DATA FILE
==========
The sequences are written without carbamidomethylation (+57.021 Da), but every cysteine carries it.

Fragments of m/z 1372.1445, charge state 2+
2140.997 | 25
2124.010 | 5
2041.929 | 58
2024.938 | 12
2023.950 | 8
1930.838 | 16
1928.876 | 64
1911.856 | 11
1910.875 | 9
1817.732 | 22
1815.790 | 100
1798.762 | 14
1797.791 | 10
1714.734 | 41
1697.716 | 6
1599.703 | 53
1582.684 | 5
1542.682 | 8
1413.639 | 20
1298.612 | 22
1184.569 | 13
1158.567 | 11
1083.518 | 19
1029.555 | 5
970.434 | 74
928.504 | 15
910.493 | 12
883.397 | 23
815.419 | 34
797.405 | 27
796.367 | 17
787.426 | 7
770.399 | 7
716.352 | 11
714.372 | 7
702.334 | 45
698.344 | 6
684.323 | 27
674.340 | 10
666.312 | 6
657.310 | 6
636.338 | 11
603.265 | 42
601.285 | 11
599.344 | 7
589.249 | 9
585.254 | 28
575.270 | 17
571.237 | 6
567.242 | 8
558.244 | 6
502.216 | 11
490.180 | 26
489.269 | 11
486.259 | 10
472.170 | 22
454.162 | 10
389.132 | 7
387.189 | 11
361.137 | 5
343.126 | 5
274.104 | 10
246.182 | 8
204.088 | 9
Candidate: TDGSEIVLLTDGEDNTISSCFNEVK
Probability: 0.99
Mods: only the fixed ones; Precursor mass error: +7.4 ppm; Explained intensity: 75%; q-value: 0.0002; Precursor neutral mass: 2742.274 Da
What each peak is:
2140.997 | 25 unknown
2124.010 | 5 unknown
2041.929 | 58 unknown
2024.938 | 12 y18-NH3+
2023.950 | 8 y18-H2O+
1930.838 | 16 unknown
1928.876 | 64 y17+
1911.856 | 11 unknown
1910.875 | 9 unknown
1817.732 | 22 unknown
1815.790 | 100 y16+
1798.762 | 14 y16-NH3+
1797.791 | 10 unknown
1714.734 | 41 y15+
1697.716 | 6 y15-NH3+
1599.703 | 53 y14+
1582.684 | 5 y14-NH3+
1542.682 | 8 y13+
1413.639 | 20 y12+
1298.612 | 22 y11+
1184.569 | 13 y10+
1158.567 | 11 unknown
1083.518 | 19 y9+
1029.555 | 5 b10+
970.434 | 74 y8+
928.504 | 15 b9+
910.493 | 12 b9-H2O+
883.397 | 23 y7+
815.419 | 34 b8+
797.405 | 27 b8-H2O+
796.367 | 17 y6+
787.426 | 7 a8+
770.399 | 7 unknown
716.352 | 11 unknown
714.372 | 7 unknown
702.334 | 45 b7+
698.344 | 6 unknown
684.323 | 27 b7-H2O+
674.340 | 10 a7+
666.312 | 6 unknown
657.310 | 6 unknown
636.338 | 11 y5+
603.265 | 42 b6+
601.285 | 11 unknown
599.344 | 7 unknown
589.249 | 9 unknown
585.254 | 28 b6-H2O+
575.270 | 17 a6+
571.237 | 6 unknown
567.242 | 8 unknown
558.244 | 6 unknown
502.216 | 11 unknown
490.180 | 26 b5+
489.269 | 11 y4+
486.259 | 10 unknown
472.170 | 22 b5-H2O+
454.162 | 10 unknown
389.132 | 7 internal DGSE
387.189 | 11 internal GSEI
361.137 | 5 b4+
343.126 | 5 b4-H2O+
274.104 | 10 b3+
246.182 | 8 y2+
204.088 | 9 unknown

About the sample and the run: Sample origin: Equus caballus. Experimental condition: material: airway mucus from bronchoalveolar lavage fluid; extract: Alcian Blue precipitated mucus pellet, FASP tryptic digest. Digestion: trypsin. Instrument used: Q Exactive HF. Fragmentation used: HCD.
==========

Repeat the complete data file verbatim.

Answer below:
The sequences are written without carbamidomethylation (+57.021 Da), but every cysteine carries it.

Fragments of m/z 1372.1445, charge state 2+
2140.997 | 25
2124.010 | 5
2041.929 | 58
2024.938 | 12
2023.950 | 8
1930.838 | 16
1928.876 | 64
1911.856 | 11
1910.875 | 9
1817.732 | 22
1815.790 | 100
1798.762 | 14
1797.791 | 10
1714.734 | 41
1697.716 | 6
1599.703 | 53
1582.684 | 5
1542.682 | 8
1413.639 | 20
1298.612 | 22
1184.569 | 13
1158.567 | 11
1083.518 | 19
1029.555 | 5
970.434 | 74
928.504 | 15
910.493 | 12
883.397 | 23
815.419 | 34
797.405 | 27
796.367 | 17
787.426 | 7
770.399 | 7
716.352 | 11
714.372 | 7
702.334 | 45
698.344 | 6
684.323 | 27
674.340 | 10
666.312 | 6
657.310 | 6
636.338 | 11
603.265 | 42
601.285 | 11
599.344 | 7
589.249 | 9
585.254 | 28
575.270 | 17
571.237 | 6
567.242 | 8
558.244 | 6
502.216 | 11
490.180 | 26
489.269 | 11
486.259 | 10
472.170 | 22
454.162 | 10
389.132 | 7
387.189 | 11
361.137 | 5
343.126 | 5
274.104 | 10
246.182 | 8
204.088 | 9
Candidate: TDGSEIVLLTDGEDNTISSCFNEVK
Probability: 0.99
Mods: only the fixed ones; Precursor mass error: +7.4 ppm; Explained intensity: 75%; q-value: 0.0002; Precursor neutral mass: 2742.274 Da
What each peak is:
2140.997 | 25 unknown
2124.010 | 5 unknown
2041.929 | 58 unknown
2024.938 | 12 y18-NH3+
2023.950 | 8 y18-H2O+
1930.838 | 16 unknown
1928.876 | 64 y17+
1911.856 | 11 unknown
1910.875 | 9 unknown
1817.732 | 22 unknown
1815.790 | 100 y16+
1798.762 | 14 y16-NH3+
1797.791 | 10 unknown
1714.734 | 41 y15+
1697.716 | 6 y15-NH3+
1599.703 | 53 y14+
1582.684 | 5 y14-NH3+
1542.682 | 8 y13+
1413.639 | 20 y12+
1298.612 | 22 y11+
1184.569 | 13 y10+
1158.567 | 11 unknown
1083.518 | 19 y9+
1029.555 | 5 b10+
970.434 | 74 y8+
928.504 | 15 b9+
910.493 | 12 b9-H2O+
883.397 | 23 y7+
815.419 | 34 b8+
797.405 | 27 b8-H2O+
796.367 | 17 y6+
787.426 | 7 a8+
770.399 | 7 unknown
716.352 | 11 unknown
714.372 | 7 unknown
702.334 | 45 b7+
698.344 | 6 unknown
684.323 | 27 b7-H2O+
674.340 | 10 a7+
666.312 | 6 unknown
657.310 | 6 unknown
636.338 | 11 y5+
603.265 | 42 b6+
601.285 | 11 unknown
599.344 | 7 unknown
589.249 | 9 unknown
585.254 | 28 b6-H2O+
575.270 | 17 a6+
571.237 | 6 unknown
567.242 | 8 unknown
558.244 | 6 unknown
502.216 | 11 unknown
490.180 | 26 b5+
489.269 | 11 y4+
486.259 | 10 unknown
472.170 | 22 b5-H2O+
454.162 | 10 unknown
389.132 | 7 internal DGSE
387.189 | 11 internal GSEI
361.137 | 5 b4+
343.126 | 5 b4-H2O+
274.104 | 10 b3+
246.182 | 8 y2+
204.088 | 9 unknown

About the sample and the run: Sample origin: Equus caballus. Experimental condition: material: airway mucus from bronchoalveolar lavage fluid; extract: Alcian Blue precipitated mucus pellet, FASP tryptic digest. Digestion: trypsin. Instrument used: Q Exactive HF. Fragmentation used: HCD.